CRM Governance: Who Holds the Keys?

Posted: April 27, 2023

Danielle Attanasio CRM Strategist

Has it ever seemed like there are too many hands trying to make changes in your customer relationship manager (CRM)? Have you ever felt unsure about the best way to change something in your system? That is where governance comes into play. Having a strong focus on governance is important not only during the implementation of your CRM but also beyond those initial months. When we talk about CRM governance, we’re referring to the centralization of decision making and ownership of all things CRM. This is different than technical database management, and it might include the answers to questions like:

  • Who is the owner of the data inside of your CRM?
  • Is your CRM the “source of truth” or will you be integrating to a centralized student information system (SIS)? 
  • Who is responsible for making important decisions?
  • When you want to change how something functions in the CRM, who do you turn to?
  • What does the approval process look like for all outgoing communications?
  • Which key stakeholders are at the table during implementation and future projects?
  • Which other departments should be represented on an as-needed basis? 

 It’s pretty likely that your CRM will be primarily used by the admissions office, at least in the beginning. It is also possible that you’ll find yourself sharing your system across multiple offices or functional units like undergraduate, graduate, or international admissions. Even if you are in a single office without any influence from your colleagues around campus, it is still important to consider how CRM governance plays out at your institution.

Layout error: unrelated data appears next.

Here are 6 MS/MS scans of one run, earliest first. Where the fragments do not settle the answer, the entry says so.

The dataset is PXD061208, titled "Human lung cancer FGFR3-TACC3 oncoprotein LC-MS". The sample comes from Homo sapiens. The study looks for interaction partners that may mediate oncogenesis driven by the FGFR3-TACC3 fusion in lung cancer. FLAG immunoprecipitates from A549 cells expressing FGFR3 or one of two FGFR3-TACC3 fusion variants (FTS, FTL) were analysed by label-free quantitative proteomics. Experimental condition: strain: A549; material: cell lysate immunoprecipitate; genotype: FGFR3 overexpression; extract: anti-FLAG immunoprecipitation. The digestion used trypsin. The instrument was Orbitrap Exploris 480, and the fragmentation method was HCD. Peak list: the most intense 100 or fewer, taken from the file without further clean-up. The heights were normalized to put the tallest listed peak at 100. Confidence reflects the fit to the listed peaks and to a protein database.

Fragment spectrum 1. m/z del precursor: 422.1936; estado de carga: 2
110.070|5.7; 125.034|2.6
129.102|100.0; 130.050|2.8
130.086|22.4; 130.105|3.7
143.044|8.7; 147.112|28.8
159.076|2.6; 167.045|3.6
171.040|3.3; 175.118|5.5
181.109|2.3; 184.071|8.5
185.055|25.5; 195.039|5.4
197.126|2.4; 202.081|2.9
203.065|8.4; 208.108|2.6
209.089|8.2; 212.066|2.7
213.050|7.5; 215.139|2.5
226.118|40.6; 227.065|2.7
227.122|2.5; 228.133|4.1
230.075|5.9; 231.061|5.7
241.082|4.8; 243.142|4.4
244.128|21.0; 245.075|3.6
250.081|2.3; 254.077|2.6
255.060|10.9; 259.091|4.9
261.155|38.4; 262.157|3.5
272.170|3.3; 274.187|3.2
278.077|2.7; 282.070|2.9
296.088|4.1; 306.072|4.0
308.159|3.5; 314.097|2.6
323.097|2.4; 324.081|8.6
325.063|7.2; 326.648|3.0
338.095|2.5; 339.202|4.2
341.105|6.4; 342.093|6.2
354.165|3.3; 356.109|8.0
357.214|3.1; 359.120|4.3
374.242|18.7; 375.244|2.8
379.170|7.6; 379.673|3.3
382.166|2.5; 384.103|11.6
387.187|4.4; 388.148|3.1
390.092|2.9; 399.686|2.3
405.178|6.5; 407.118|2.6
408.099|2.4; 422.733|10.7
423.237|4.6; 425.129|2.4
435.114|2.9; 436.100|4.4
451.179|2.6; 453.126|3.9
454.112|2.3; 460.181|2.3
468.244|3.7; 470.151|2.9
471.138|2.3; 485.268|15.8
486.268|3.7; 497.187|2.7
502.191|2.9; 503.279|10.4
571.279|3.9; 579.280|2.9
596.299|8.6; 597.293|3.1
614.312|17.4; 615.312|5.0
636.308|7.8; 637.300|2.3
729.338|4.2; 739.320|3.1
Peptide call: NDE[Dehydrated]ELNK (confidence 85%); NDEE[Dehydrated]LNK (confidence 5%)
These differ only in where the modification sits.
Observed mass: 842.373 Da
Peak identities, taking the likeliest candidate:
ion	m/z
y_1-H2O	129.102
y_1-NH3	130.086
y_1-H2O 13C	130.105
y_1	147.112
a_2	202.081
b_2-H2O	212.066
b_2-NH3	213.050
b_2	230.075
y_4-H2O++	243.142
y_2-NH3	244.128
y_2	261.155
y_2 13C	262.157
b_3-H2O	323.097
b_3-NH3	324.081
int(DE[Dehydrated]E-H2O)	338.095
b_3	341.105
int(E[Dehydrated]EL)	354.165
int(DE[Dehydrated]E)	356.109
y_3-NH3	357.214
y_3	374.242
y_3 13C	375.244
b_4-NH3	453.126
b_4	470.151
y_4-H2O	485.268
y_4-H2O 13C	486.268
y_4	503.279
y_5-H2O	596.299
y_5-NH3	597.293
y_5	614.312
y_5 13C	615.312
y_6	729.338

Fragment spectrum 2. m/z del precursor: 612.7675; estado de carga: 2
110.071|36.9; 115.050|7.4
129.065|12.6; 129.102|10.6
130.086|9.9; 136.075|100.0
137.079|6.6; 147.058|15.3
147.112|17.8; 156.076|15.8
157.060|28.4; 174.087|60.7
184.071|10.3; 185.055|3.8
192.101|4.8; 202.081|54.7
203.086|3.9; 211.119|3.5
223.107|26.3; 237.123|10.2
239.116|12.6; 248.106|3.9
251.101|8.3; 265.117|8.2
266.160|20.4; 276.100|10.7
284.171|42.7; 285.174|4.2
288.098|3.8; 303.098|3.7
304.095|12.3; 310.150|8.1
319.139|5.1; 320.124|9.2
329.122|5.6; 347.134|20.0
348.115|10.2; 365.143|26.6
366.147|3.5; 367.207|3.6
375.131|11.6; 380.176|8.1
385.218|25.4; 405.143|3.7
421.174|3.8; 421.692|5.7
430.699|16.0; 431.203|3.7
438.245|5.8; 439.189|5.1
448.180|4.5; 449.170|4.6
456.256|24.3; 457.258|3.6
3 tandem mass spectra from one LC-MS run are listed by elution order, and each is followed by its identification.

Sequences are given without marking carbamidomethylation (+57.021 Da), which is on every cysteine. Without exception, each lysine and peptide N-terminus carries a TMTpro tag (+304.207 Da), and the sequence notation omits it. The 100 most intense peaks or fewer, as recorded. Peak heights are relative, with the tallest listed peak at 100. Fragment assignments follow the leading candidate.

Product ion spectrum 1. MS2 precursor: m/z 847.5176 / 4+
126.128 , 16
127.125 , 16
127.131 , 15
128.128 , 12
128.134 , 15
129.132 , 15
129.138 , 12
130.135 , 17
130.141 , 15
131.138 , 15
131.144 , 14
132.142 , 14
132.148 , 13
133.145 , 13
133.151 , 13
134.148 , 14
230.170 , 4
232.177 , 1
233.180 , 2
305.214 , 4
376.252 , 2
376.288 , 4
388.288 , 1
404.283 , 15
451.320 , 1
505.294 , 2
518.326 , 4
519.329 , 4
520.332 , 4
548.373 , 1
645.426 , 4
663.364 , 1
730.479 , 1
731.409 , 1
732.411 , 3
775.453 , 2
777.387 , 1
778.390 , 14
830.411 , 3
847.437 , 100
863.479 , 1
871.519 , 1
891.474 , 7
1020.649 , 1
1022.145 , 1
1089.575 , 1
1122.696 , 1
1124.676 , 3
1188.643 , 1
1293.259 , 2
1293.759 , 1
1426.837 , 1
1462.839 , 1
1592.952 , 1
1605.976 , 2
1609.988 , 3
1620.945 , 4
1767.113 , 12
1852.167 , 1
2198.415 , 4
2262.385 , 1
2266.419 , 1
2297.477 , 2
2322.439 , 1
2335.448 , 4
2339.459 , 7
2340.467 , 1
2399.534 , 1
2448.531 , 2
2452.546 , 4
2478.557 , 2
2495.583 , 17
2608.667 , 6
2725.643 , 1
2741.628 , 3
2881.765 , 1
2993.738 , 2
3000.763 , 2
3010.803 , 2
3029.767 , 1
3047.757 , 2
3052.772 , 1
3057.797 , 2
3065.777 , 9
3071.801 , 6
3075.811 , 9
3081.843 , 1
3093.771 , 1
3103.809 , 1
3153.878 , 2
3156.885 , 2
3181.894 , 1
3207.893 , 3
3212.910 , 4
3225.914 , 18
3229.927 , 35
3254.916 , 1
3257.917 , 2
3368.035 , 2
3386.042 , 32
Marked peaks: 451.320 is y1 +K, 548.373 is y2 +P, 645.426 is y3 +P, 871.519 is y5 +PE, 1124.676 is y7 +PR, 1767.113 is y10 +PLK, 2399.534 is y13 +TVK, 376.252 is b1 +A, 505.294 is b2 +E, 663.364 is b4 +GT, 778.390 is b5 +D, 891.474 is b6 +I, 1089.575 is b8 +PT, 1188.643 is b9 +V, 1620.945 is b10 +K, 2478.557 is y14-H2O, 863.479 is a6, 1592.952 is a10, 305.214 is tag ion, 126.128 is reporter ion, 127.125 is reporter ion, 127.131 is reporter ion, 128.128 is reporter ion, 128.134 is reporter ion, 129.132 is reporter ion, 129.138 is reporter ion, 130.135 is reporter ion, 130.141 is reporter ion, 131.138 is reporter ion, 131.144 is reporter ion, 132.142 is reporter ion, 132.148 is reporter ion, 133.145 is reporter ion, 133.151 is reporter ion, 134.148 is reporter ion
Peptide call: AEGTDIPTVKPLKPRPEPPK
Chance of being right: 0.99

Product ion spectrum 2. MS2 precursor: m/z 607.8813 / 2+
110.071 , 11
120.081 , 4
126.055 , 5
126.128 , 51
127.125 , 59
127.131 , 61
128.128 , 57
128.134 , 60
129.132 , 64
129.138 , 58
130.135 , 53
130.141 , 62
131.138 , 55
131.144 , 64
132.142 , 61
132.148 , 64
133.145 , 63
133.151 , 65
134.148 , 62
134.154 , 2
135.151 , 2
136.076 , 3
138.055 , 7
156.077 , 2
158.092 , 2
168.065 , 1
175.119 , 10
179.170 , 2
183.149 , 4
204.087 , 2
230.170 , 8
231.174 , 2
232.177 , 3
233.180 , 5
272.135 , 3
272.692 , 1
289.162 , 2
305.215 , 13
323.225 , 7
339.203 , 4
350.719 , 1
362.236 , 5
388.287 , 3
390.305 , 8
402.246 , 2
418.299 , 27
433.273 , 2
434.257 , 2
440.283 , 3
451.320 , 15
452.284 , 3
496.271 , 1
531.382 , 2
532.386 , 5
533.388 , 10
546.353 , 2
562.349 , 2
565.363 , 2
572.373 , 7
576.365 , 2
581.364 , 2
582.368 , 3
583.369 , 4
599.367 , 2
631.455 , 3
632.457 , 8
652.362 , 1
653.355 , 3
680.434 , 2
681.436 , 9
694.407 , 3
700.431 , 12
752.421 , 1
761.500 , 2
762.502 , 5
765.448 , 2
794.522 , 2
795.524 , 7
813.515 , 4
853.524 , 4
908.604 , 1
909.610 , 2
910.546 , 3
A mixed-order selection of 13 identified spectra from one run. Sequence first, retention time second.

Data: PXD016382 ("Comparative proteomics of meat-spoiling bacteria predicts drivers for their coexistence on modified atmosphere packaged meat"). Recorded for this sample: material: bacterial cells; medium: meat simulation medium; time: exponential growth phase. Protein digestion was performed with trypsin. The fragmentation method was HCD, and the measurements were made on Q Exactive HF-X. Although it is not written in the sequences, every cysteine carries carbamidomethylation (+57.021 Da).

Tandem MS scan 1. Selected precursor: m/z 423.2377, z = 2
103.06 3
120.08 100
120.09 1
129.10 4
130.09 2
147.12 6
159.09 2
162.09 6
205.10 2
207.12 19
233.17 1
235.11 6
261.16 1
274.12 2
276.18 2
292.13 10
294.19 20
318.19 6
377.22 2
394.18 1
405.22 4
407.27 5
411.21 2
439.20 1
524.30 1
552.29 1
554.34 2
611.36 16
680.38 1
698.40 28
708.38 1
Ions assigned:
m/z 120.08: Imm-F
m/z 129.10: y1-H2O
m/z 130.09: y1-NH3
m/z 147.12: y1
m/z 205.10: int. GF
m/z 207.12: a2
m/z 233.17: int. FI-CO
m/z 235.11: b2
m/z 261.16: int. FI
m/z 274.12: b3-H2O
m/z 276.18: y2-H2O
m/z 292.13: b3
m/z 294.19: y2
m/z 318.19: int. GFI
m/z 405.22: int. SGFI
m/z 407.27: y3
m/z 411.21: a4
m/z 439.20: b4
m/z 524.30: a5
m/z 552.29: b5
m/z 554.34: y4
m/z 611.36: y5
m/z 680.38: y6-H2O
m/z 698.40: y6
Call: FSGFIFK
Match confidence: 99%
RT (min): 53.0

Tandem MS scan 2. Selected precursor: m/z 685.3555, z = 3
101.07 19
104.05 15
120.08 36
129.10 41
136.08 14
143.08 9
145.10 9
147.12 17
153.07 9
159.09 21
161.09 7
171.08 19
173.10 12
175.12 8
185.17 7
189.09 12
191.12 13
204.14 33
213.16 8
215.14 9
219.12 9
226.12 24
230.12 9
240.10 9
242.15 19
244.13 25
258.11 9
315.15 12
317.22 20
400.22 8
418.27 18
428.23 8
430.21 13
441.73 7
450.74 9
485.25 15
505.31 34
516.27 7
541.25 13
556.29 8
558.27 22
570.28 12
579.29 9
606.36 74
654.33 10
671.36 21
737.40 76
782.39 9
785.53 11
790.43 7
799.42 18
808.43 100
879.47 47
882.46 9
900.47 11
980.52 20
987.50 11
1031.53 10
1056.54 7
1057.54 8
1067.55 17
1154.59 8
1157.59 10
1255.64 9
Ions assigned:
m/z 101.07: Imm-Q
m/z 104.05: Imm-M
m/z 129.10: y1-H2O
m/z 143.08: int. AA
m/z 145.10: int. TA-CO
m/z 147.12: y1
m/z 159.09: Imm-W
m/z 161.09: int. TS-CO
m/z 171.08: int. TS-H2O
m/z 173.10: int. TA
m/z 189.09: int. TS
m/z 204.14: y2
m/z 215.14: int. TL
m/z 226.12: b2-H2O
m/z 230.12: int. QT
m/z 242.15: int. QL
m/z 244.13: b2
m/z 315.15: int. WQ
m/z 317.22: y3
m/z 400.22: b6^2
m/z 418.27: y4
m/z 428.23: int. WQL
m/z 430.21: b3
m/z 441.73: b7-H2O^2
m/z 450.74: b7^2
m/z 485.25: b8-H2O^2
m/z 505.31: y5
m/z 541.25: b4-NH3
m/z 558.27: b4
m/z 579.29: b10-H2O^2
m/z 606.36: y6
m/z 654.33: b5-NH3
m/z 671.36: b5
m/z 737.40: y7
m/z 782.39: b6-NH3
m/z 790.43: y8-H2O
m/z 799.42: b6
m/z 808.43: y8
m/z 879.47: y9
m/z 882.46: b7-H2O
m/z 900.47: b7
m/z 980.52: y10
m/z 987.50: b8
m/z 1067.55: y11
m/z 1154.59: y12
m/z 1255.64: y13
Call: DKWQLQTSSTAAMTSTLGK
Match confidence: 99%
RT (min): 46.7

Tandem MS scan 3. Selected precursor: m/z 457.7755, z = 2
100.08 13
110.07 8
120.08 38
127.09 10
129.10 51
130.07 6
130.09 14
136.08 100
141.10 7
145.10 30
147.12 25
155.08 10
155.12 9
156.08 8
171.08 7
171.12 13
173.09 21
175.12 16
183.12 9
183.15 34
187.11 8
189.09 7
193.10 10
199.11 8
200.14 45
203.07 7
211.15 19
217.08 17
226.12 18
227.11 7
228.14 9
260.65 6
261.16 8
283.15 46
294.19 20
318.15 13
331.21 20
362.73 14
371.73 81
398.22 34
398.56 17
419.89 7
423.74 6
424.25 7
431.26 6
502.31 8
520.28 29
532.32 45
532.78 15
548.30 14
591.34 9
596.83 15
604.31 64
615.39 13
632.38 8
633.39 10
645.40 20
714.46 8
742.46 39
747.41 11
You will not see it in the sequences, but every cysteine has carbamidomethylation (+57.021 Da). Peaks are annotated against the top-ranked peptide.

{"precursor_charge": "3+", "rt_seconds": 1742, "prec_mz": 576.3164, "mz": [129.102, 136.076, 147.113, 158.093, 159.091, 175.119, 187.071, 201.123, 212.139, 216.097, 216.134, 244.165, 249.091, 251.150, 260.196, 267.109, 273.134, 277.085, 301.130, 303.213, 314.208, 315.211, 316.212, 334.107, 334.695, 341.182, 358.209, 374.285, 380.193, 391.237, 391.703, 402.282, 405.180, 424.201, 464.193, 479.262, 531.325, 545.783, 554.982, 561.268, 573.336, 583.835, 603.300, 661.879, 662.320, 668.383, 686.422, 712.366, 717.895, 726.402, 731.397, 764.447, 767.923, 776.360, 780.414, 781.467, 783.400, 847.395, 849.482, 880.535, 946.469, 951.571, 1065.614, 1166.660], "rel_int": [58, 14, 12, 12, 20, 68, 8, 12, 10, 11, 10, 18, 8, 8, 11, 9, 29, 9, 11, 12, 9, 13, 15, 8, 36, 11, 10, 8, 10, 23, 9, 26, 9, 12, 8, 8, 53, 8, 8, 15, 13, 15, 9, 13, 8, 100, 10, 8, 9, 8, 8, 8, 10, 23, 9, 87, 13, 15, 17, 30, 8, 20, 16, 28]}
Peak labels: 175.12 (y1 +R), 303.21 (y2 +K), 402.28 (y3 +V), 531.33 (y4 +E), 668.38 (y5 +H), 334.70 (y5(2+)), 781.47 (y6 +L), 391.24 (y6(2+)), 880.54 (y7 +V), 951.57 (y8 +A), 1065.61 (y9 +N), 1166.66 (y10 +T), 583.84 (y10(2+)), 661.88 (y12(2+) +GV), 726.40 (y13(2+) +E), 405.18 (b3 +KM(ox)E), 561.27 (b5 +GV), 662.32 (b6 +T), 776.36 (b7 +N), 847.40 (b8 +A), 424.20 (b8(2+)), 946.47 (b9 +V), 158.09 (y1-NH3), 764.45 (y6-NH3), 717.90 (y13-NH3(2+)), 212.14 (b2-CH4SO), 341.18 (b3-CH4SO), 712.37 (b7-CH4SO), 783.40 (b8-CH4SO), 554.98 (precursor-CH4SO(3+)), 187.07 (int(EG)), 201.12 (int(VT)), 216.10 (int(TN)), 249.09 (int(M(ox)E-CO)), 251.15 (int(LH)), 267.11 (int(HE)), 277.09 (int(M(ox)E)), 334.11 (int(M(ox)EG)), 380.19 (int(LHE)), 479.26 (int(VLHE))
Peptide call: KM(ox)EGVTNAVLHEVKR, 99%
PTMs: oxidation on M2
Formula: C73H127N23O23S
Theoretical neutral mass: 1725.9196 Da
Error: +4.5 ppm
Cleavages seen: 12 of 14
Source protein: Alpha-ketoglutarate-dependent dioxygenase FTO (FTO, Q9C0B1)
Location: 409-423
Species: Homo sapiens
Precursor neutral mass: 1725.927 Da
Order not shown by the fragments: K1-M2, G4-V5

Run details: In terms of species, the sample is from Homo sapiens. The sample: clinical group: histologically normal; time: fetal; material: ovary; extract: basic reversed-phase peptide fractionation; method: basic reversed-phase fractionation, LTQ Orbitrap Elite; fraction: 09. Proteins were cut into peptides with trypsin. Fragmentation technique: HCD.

It’s possible that you’ll share your system across multiple offices like undergraduate, graduate, or international admissions.

One crucial benefit to establishing strong CRM governance is maintaining centralized communication and data. Ask yourself questions like:

  • Will you be sending out messages on behalf of other departments? 
  • Will you ever need to share any data from inside of your CRM to those same constituents? 
  • If you are planning to integrate your CRM with your SIS or other applications, will you need support from your IT department? 
  • Do you think that you will ever get requests from faculty or staff on campus to access your CRM? 
  • Will it be required for certain faculty to have access to your CRM for completing outreach, application review, or other key processes?

If you answered yes to any of the questions above, then it’s time to start thinking about CRM governance. 

So where do you begin?

A common approach to governance is building a centralized data governance committee containing 3 to 5 primary stakeholders. This group will serve to manage implementation, ongoing projects, or process changes. They will serve as a “checks and balances” point to avoid your CRM becoming unorganized and difficult to manage. In Slate, we often refer to this group as our “Slate Captains.”

 When selecting members of this core governance team, you will want to look for experienced student success, admissions, or advising staff members who understand current processes and how they relate to each other. Current processes to consider include, but are not limited to: